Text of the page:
Florida Governor Ron DeSantis’ controversial move to block college-level African American Studies course for high school students – referred to as advanced placement – was lambasted on Friday by the White House, calling it “incomprehensible.”

“It is incomprehensible to see … this ban or this block, to be more specific, that DeSantis has put forward,” White House Press Secretary Karine Jean-Pierre said. “If you think about the study of Black Americans, that is what he wants to block.  And — and, again, these types of actions aren’t new. They’re not new from what we’re seeing, especially from Florida, sadly.”

“They have banned more books in schools and libraries than almost every other state in the country. And let’s not forget, they didn’t block AP European history, they didn’t block music history or art history, but the state chooses to block a course that is meant for high-achieving high school students to learn about their history of arts and culture,” she continued.

Earlier this week, DeSantis wrote a letter to the College Board rejecting the course, explaining, “the content of this course is inexplicably contrary to Florida law and significantly lacks educational value.” The governor did not, however, provide the law that the course would be in violation of.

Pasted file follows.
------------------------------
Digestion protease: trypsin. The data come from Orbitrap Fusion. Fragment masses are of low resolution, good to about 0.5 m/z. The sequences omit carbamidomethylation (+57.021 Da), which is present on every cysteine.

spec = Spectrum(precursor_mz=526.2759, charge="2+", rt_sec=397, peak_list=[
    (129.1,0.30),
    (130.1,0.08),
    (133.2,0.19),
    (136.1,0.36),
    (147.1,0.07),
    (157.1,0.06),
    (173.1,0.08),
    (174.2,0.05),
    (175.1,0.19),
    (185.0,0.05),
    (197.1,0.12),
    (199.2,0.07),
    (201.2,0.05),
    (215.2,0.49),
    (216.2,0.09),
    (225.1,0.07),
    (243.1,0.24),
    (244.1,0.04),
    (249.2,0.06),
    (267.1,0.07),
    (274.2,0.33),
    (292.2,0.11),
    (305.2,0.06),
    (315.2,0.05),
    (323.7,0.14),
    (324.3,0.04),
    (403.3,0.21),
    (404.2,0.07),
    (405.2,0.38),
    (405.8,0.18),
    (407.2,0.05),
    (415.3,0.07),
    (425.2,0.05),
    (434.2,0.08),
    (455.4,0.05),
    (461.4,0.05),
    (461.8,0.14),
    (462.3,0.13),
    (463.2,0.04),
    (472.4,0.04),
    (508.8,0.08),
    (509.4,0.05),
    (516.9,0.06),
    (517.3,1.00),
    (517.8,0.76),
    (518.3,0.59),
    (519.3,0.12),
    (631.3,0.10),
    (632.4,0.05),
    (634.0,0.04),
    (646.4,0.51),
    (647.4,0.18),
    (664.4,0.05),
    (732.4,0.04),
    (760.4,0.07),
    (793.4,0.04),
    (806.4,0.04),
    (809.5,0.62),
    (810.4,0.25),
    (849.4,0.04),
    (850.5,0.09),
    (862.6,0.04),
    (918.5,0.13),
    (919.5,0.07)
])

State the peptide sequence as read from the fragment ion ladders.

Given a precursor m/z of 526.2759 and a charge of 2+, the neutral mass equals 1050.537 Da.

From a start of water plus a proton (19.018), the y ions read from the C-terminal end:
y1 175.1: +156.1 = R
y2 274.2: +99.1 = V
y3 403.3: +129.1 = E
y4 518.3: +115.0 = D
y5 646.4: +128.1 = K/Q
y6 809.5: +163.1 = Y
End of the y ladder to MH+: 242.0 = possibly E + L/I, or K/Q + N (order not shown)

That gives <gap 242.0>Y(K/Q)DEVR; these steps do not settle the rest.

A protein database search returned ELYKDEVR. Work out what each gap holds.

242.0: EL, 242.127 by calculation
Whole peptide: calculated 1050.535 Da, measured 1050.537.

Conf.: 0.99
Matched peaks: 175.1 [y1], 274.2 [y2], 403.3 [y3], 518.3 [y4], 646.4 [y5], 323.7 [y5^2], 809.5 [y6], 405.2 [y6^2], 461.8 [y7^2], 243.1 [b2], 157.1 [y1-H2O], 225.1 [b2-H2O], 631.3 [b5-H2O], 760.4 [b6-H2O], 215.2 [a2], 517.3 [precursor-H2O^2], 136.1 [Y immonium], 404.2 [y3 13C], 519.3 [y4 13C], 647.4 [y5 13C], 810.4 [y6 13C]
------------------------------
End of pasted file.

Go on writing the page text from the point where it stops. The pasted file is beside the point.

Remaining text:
The letter was penned on January 12, just days before Martin Luther King Jr. Day. Blocking the African American Studies course follows a pattern by the Florida Governor of limiting discussions about race in the classroom. He banned Critical Race Theory from being taught in Florida schools—explaining that it “teaches kids to hate our country and to hate each other”—as well as passed the “Stop WOKE Act,” which restricts conversations about race in schools.

DeSantis’ rejection has been met with massive backlash from activists and politicians. 

NAACP Director Ivory Toldson condemned the course’s rejection in a statement on Friday: “Ron DeSantis’ flippant dismissal of an AP African American Studies course is not only a dereliction of his duty to ensure equitable education for all Floridians, but shows clear disdain for the lives and experiences that form part of our national history. Dismissing this important subject as lacking ‘educational value’ defies centuries of evidence to the contrary. African American history is American history, and failure to comprehend this very simple fact is un-American in and of itself.”

He paired his statement with a tweet: “‘White students are 2.2 times more likely to be enrolled in at least one AP class when compared to Black students.’ Maybe having an AP class that reflects Black history and culture could help?”

Kelly Rissman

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